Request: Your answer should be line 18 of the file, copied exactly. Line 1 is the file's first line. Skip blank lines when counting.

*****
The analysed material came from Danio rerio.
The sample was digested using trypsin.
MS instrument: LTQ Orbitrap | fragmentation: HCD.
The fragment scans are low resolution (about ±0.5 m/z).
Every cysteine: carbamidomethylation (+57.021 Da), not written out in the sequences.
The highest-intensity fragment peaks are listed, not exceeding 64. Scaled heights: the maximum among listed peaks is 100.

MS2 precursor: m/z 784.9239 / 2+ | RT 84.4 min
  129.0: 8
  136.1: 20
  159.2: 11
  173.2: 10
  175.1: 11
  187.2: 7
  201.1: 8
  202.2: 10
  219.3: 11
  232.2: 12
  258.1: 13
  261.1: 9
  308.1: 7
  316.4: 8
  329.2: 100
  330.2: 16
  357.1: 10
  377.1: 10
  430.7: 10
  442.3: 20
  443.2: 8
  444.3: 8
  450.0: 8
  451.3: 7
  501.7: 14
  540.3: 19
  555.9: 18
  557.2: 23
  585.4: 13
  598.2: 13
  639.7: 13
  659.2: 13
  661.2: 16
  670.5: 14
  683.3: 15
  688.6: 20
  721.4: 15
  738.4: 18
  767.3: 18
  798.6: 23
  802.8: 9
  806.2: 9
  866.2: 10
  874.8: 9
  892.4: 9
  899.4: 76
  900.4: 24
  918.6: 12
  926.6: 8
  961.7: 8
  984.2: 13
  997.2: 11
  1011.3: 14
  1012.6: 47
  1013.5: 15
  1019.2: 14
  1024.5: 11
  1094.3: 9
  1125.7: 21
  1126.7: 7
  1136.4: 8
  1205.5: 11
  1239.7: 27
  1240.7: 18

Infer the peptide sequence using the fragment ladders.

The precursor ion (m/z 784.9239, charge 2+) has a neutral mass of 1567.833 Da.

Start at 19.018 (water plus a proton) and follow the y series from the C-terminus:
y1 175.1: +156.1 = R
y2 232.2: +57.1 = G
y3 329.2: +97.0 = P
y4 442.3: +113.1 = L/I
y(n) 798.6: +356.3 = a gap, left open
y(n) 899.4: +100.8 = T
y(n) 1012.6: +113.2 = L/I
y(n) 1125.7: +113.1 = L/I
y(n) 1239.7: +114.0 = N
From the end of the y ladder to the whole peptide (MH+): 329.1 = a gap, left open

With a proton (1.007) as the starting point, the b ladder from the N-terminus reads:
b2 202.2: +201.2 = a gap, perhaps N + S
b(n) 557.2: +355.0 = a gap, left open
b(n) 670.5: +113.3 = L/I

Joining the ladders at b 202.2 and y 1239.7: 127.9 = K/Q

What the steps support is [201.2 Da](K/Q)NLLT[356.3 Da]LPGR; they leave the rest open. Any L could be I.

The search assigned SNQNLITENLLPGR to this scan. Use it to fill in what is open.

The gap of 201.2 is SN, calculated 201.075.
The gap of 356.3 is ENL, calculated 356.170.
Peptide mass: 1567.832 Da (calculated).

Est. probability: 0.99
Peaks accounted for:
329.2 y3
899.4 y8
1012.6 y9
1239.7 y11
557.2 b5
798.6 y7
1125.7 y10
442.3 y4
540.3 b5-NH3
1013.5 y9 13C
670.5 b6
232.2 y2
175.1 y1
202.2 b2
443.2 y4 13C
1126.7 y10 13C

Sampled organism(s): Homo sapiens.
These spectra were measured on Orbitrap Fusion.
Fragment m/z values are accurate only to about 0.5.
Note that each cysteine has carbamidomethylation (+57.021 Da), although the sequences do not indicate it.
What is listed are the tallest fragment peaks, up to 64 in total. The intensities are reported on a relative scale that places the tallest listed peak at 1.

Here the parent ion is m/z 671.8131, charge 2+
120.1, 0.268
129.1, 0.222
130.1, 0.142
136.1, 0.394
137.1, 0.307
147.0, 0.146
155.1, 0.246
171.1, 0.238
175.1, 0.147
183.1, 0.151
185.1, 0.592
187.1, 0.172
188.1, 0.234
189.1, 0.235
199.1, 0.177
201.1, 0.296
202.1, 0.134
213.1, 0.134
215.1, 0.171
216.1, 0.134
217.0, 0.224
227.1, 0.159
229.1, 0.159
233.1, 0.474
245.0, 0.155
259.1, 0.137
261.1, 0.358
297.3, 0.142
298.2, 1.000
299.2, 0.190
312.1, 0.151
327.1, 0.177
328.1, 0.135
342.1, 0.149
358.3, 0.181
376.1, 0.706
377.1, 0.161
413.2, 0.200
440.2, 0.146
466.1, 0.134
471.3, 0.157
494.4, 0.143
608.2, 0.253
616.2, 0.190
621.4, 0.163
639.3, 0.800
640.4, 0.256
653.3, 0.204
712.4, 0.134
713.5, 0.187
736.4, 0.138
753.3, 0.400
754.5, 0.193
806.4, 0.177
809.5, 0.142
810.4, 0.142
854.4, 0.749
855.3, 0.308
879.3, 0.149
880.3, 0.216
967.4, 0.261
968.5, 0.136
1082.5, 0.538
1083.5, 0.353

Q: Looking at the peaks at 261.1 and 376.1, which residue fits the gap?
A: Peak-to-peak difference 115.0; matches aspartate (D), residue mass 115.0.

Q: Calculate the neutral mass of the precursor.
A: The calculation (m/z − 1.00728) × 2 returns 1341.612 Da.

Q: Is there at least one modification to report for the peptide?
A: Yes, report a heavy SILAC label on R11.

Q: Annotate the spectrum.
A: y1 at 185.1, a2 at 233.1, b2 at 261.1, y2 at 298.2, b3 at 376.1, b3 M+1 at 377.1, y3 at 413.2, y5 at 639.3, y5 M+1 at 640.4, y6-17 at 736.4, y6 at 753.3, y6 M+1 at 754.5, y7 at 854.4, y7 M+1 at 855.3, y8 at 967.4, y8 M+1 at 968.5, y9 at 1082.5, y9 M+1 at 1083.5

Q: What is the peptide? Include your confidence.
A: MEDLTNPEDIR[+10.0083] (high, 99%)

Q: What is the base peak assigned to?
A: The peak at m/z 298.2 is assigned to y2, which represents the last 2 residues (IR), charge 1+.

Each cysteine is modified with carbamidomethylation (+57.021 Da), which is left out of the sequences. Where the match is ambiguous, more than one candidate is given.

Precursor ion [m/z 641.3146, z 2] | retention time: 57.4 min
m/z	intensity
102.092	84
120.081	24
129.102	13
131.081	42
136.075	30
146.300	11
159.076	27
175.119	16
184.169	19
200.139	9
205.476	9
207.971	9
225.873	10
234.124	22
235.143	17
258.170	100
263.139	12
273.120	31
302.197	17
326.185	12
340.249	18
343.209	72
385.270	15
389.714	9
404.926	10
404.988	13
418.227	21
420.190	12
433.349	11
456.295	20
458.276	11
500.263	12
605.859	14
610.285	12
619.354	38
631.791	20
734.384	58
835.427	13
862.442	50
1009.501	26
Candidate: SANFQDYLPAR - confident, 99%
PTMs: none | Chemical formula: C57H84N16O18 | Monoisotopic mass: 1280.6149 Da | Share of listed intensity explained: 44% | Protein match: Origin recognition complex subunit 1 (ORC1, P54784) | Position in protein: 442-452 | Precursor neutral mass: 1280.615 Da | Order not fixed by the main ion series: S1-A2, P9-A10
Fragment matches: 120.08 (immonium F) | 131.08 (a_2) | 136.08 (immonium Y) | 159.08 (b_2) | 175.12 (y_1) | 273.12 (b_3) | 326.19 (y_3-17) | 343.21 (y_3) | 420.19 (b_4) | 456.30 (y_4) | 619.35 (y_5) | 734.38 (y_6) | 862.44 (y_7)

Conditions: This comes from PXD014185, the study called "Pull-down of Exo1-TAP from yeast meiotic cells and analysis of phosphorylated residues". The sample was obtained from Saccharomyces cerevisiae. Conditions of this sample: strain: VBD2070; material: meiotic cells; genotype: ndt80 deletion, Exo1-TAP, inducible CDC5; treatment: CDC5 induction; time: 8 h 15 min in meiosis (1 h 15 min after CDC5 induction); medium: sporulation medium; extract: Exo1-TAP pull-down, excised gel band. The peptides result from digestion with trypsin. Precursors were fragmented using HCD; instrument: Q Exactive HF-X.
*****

  258.1: 13